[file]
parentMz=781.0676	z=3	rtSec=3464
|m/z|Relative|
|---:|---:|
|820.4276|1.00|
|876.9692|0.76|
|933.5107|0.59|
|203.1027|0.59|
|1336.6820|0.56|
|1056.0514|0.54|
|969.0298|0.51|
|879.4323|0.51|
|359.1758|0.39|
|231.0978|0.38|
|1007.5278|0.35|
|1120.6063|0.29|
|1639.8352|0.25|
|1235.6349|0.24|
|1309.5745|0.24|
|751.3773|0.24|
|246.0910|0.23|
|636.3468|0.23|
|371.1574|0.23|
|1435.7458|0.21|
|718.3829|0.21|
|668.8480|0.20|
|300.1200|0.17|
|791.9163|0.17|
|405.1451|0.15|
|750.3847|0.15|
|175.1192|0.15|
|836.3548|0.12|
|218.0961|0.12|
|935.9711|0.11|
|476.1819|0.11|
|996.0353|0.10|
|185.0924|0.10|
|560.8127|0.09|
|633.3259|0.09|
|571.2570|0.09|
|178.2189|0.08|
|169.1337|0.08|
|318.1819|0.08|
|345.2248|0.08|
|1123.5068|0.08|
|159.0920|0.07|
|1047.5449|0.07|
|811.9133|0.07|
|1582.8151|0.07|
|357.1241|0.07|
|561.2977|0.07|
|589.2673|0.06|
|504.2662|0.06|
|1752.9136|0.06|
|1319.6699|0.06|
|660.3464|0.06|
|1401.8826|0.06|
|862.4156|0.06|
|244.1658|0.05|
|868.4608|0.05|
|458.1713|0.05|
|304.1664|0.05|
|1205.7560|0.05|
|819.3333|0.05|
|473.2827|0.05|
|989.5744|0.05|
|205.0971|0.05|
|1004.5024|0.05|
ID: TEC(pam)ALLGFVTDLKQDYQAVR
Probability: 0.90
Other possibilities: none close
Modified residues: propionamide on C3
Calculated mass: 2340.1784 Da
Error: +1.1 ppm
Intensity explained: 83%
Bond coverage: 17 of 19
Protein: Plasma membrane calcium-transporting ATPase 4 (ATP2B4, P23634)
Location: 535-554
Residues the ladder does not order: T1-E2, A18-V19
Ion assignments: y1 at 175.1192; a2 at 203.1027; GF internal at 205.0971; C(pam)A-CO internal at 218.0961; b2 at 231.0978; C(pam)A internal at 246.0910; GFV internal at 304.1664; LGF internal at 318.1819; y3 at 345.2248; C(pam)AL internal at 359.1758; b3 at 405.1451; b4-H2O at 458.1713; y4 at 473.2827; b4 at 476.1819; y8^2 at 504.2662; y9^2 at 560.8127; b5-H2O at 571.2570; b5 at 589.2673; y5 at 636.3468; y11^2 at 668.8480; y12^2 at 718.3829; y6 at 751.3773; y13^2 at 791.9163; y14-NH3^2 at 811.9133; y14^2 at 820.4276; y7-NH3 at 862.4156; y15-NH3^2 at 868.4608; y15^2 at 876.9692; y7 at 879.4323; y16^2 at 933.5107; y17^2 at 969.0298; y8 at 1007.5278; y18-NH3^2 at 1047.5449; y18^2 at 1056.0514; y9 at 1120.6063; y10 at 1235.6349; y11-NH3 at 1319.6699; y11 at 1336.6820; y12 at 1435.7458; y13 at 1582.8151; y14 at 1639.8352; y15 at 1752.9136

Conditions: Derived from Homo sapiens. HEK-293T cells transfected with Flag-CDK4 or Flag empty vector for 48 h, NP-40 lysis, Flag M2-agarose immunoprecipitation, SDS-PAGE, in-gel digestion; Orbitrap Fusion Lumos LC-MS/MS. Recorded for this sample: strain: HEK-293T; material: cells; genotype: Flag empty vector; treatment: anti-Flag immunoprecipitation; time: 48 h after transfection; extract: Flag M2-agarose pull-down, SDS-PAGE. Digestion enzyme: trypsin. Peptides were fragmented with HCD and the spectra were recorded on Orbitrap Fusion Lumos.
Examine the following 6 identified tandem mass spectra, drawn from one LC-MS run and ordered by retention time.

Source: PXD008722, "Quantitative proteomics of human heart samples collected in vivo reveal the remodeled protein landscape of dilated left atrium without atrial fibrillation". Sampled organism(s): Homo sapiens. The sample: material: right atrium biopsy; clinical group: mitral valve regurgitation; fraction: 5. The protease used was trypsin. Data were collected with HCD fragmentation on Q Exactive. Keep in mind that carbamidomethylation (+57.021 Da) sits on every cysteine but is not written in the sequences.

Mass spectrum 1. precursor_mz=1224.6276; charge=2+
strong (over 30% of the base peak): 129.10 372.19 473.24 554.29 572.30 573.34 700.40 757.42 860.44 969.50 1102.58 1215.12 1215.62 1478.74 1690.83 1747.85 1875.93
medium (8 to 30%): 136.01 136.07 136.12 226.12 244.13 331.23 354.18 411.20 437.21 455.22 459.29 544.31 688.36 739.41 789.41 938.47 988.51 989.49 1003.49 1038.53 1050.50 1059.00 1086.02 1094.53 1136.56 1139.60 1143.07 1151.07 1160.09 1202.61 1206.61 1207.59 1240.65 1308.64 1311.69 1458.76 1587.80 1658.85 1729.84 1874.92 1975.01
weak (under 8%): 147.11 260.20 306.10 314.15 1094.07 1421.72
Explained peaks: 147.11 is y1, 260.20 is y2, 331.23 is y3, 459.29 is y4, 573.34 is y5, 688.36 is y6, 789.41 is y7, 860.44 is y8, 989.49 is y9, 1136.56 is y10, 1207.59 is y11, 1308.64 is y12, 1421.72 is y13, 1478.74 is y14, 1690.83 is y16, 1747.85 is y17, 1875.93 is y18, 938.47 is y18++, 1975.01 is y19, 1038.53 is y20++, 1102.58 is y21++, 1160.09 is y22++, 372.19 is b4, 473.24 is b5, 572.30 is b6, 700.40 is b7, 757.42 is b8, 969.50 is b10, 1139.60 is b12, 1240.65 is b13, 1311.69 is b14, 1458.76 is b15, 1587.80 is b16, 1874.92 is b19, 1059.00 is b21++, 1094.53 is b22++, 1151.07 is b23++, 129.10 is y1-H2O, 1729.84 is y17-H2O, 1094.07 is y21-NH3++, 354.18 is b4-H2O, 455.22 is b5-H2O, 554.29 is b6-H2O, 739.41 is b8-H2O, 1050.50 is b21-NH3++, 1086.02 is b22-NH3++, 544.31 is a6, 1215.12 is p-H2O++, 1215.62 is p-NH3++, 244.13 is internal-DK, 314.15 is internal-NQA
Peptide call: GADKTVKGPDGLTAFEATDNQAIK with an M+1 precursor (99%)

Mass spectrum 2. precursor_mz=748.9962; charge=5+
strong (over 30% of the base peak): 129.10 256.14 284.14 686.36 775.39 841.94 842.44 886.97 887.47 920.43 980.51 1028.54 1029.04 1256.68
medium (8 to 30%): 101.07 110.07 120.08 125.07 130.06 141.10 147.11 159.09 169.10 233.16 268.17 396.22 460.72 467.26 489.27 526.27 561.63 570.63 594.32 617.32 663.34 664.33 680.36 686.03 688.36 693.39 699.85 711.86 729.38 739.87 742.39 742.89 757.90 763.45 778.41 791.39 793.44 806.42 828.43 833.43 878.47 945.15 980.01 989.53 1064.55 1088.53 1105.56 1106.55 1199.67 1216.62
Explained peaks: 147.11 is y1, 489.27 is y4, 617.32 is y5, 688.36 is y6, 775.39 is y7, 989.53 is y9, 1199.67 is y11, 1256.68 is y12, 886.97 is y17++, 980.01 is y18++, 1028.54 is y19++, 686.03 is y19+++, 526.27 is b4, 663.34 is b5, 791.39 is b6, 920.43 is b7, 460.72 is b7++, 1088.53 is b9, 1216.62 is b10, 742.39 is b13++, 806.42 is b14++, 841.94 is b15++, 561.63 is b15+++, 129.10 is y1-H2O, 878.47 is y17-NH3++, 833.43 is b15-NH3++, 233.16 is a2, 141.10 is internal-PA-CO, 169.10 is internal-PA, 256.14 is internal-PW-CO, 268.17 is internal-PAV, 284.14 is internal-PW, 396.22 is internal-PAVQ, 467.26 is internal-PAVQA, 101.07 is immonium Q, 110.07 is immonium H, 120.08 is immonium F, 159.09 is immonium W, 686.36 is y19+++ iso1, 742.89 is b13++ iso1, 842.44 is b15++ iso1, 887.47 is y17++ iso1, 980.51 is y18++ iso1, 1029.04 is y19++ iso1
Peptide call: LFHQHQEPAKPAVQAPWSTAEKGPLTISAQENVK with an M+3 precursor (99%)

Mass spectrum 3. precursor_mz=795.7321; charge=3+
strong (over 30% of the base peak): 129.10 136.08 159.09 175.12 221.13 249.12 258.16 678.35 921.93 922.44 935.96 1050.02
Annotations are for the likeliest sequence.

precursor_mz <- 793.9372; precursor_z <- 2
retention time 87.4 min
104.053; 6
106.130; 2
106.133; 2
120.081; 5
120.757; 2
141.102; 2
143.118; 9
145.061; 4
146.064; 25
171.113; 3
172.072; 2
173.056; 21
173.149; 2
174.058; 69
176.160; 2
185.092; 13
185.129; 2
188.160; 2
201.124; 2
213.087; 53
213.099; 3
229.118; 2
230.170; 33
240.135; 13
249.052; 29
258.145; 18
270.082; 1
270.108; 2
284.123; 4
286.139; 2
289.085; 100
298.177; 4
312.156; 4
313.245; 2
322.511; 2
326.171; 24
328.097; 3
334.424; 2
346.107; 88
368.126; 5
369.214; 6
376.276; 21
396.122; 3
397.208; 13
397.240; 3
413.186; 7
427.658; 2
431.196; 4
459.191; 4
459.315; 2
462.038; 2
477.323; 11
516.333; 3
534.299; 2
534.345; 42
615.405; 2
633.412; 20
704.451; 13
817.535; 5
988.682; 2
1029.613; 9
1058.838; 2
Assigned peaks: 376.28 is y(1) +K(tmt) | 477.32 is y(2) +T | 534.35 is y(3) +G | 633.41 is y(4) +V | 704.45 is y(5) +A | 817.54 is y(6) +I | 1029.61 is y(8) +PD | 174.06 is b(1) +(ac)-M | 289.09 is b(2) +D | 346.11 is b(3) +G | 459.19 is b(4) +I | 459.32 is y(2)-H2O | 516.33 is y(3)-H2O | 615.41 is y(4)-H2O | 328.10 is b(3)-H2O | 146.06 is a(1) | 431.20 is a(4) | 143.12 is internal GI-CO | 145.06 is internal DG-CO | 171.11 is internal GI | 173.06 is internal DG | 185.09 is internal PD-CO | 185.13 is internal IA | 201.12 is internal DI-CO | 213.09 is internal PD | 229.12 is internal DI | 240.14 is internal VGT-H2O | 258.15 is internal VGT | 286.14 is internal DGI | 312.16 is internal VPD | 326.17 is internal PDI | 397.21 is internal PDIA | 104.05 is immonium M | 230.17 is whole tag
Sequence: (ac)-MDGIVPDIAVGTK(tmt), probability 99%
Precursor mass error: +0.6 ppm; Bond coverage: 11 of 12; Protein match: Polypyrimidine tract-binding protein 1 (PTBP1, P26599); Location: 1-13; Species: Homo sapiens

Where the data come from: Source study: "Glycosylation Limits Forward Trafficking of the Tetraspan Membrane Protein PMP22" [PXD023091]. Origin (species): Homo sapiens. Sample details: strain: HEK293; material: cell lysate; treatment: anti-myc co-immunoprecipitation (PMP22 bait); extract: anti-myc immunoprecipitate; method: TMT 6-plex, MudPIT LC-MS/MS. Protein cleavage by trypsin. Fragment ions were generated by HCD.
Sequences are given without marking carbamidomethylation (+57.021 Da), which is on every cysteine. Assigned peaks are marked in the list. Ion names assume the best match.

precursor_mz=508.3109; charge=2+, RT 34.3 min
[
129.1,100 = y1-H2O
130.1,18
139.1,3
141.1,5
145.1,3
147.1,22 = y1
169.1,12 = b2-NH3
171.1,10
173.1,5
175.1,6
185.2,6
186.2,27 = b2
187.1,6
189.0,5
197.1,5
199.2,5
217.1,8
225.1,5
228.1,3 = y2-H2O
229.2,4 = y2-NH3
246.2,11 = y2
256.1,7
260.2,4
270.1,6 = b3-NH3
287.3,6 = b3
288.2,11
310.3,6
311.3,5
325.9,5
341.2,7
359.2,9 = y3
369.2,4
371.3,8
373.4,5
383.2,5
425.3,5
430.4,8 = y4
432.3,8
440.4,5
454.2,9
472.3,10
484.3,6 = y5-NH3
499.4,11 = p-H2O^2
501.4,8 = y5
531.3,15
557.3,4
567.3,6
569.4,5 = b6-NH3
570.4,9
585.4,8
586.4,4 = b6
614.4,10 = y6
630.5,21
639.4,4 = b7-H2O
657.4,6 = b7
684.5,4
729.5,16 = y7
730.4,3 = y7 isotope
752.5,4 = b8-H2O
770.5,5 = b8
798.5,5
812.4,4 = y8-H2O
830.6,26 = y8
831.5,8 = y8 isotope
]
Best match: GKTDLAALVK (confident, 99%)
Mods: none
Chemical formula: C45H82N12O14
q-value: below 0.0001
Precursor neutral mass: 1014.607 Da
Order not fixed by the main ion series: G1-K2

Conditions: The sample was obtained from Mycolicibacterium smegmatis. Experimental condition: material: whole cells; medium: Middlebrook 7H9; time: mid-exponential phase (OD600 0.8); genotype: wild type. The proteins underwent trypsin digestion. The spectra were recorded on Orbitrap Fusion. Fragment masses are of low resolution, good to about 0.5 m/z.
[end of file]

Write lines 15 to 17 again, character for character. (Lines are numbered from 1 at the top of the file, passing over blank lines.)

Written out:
|1120.6063|0.29|
|1639.8352|0.25|
|1235.6349|0.24|